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The Face of Beauty Image

The Face Of Beauty: The Photographer's Quest for the Inspired Portrait examines the diversity of subjects and manners in which artists choose to utilize the photographic medium to create powerful and intimate, yet oftentimes mysterious portraits. Reaching beyond the superficial exteriors of an individual and revealing a sense of aesthetic and emotional depth through the unique qualities of photography, the variety of strategies which artists employ in photographic portraiture is as diverse as the emotions that it can capture. As seminal photographer Henri Cartier-Bresson believes, “The most difficult thing for me is a portrait. You have to try and put your camera between the skin of a person and his shirt.” The relationship between the photographer and his subject has long been a key aspect for a photographer aiming to capture outwardly a sense of how an individual feels inwardly, or to elicit a dynamic physical representation of the subject. This is a major reason why the portrait is considered to be equally an image of the sitter as of the artist. The relationship between subject, camera, and photographer has potentialities to create images that confront a viewer with questions linked to the human experience or even concepts of what “beauty” really encapsulates. The images in Faces of Beauty go beyond portraying merely a superficial likeness and expose an inward condition through more rigorous photographic explorations.

Each of the renowned photographers included in the exhibition have been recognized for their unique ability to capture palpably stirring and interesting portrayals of their subjects. William Ropp, known as “the shadow sculptor,” has a unique style of portraiture. Ropp often places his subjects in complete darkness taking photographs by using long exposures and a 50-year-old Czech flashlight for dramatic illumination effects. He elicits the “soul” of his sitters while making his psychological portraits that are haunting, emotional, and humanistic portraits. Dana Gluckstein’s vision is of the unity of the human spirit whether it is a Haitian healer or a San Bushmen chief. Gluckstein infuses each portrait with an essential dignity and expresses the moral quality and the character of her subjects in such a human way that is devoid of any accidental quality. Albert Watson’s portraits are imbued with a meditative aura and atmosphere through his expert use of lighting of his subjects and his soft, filtered range of colors. Watson’s portraits take the viewer into the image through his distinct visual language that can have an almost surreal feeling and increase our perception of his chosen subjects. Herb Ritts’s portraits typically contain very strong, clean lines and forms, which create a graphic simplicity that allows them to instantly be read and felt by the viewer. Ritts has created portraits of many well-known 20th century figures and his work often challenges conventional notions of gender, sexuality, and race. Taken as a whole, the stirring portraits in The Face of Beauty exemplify the ability of photographic portraiture to present multiplicity of the human conditions in emotional and physical forms of many varieties. The overarching concept behind this exhibition is to join the uniqueness of each photographer with the individuality of each subject.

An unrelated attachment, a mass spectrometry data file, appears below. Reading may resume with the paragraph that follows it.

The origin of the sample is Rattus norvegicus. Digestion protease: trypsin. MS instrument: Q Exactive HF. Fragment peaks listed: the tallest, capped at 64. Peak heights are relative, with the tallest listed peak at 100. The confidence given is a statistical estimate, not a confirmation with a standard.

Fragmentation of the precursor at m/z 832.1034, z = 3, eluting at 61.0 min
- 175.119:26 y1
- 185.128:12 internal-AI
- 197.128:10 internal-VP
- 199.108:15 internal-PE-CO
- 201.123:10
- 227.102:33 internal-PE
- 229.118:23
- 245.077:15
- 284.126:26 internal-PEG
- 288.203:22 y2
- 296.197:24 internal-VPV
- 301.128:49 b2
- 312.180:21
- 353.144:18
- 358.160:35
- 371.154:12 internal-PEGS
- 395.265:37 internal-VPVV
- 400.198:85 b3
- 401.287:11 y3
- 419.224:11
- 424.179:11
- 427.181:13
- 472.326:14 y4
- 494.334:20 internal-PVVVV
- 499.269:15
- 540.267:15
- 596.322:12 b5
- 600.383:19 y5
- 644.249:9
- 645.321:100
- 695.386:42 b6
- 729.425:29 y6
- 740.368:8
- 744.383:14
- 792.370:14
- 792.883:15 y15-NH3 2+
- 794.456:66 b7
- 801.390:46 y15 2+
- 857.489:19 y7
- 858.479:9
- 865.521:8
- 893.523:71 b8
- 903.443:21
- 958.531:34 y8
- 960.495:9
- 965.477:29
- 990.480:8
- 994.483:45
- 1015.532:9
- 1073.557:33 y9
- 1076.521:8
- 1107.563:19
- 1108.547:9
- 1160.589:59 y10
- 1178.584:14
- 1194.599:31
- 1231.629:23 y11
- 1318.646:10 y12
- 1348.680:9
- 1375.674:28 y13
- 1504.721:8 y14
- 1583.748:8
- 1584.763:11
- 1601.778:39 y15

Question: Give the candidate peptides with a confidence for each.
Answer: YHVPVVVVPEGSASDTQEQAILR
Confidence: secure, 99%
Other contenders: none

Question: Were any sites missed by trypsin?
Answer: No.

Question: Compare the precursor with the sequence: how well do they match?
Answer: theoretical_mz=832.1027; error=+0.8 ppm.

by Kyle Harris

William Ropp

Dana Gluckstein

Albert Watson

Herb Ritts

Bruce Weber